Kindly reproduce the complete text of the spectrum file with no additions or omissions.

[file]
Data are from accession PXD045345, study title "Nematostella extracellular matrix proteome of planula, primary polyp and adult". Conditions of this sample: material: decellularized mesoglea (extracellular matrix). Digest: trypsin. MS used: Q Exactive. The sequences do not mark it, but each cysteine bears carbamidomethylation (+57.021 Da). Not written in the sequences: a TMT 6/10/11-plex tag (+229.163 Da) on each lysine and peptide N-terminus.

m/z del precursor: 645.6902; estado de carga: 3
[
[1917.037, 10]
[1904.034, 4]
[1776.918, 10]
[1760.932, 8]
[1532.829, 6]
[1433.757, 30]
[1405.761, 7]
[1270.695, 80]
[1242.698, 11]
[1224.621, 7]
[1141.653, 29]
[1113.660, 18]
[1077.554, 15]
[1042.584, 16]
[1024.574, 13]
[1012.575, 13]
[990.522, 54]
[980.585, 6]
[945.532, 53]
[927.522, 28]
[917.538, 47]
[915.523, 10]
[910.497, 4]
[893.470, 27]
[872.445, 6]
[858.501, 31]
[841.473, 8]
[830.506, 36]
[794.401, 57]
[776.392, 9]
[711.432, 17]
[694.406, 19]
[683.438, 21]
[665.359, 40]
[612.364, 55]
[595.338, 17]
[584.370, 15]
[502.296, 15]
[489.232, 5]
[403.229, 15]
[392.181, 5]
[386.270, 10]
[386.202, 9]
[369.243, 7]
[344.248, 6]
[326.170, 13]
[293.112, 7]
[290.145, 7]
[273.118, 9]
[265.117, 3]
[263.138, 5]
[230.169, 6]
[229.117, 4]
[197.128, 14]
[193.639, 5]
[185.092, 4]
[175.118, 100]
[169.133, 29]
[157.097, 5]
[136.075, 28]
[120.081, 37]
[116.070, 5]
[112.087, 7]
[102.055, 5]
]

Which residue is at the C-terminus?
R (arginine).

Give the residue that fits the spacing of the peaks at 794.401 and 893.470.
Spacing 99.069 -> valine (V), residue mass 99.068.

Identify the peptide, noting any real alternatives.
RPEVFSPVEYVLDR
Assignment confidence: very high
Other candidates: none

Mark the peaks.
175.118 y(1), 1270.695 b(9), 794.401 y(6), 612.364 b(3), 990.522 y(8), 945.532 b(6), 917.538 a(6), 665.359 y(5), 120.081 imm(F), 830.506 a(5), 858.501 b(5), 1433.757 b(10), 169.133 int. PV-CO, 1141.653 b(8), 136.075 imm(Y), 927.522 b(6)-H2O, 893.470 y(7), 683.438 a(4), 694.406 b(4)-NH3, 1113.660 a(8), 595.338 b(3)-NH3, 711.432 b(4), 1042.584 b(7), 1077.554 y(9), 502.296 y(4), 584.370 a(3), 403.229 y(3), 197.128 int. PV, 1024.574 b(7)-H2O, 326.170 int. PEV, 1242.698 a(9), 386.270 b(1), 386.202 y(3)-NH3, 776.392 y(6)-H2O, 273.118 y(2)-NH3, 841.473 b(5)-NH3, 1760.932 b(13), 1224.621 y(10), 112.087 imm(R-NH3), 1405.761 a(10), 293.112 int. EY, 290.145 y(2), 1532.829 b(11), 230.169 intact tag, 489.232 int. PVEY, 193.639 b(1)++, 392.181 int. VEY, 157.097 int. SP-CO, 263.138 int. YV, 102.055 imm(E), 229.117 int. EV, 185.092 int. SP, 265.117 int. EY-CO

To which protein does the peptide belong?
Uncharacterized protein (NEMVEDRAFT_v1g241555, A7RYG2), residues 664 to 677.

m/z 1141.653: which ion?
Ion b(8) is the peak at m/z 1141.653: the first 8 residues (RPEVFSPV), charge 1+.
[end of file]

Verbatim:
Data are from accession PXD045345, study title "Nematostella extracellular matrix proteome of planula, primary polyp and adult". Conditions of this sample: material: decellularized mesoglea (extracellular matrix). Digest: trypsin. MS used: Q Exactive. The sequences do not mark it, but each cysteine bears carbamidomethylation (+57.021 Da). Not written in the sequences: a TMT 6/10/11-plex tag (+229.163 Da) on each lysine and peptide N-terminus.

m/z del precursor: 645.6902; estado de carga: 3
[
[1917.037, 10]
[1904.034, 4]
[1776.918, 10]
[1760.932, 8]
[1532.829, 6]
[1433.757, 30]
[1405.761, 7]
[1270.695, 80]
[1242.698, 11]
[1224.621, 7]
[1141.653, 29]
[1113.660, 18]
[1077.554, 15]
[1042.584, 16]
[1024.574, 13]
[1012.575, 13]
[990.522, 54]
[980.585, 6]
[945.532, 53]
[927.522, 28]
[917.538, 47]
[915.523, 10]
[910.497, 4]
[893.470, 27]
[872.445, 6]
[858.501, 31]
[841.473, 8]
[830.506, 36]
[794.401, 57]
[776.392, 9]
[711.432, 17]
[694.406, 19]
[683.438, 21]
[665.359, 40]
[612.364, 55]
[595.338, 17]
[584.370, 15]
[502.296, 15]
[489.232, 5]
[403.229, 15]
[392.181, 5]
[386.270, 10]
[386.202, 9]
[369.243, 7]
[344.248, 6]
[326.170, 13]
[293.112, 7]
[290.145, 7]
[273.118, 9]
[265.117, 3]
[263.138, 5]
[230.169, 6]
[229.117, 4]
[197.128, 14]
[193.639, 5]
[185.092, 4]
[175.118, 100]
[169.133, 29]
[157.097, 5]
[136.075, 28]
[120.081, 37]
[116.070, 5]
[112.087, 7]
[102.055, 5]
]

Which residue is at the C-terminus?
R (arginine).

Give the residue that fits the spacing of the peaks at 794.401 and 893.470.
Spacing 99.069 -> valine (V), residue mass 99.068.

Identify the peptide, noting any real alternatives.
RPEVFSPVEYVLDR
Assignment confidence: very high
Other candidates: none

Mark the peaks.
175.118 y(1), 1270.695 b(9), 794.401 y(6), 612.364 b(3), 990.522 y(8), 945.532 b(6), 917.538 a(6), 665.359 y(5), 120.081 imm(F), 830.506 a(5), 858.501 b(5), 1433.757 b(10), 169.133 int. PV-CO, 1141.653 b(8), 136.075 imm(Y), 927.522 b(6)-H2O, 893.470 y(7), 683.438 a(4), 694.406 b(4)-NH3, 1113.660 a(8), 595.338 b(3)-NH3, 711.432 b(4), 1042.584 b(7), 1077.554 y(9), 502.296 y(4), 584.370 a(3), 403.229 y(3), 197.128 int. PV, 1024.574 b(7)-H2O, 326.170 int. PEV, 1242.698 a(9), 386.270 b(1), 386.202 y(3)-NH3, 776.392 y(6)-H2O, 273.118 y(2)-NH3, 841.473 b(5)-NH3, 1760.932 b(13), 1224.621 y(10), 112.087 imm(R-NH3), 1405.761 a(10), 293.112 int. EY, 290.145 y(2), 1532.829 b(11), 230.169 intact tag, 489.232 int. PVEY, 193.639 b(1)++, 392.181 int. VEY, 157.097 int. SP-CO, 263.138 int. YV, 102.055 imm(E), 229.117 int. EV, 185.092 int. SP, 265.117 int. EY-CO

To which protein does the peptide belong?
Uncharacterized protein (NEMVEDRAFT_v1g241555, A7RYG2), residues 664 to 677.

m/z 1141.653: which ion?
Ion b(8) is the peak at m/z 1141.653: the first 8 residues (RPEVFSPV), charge 1+.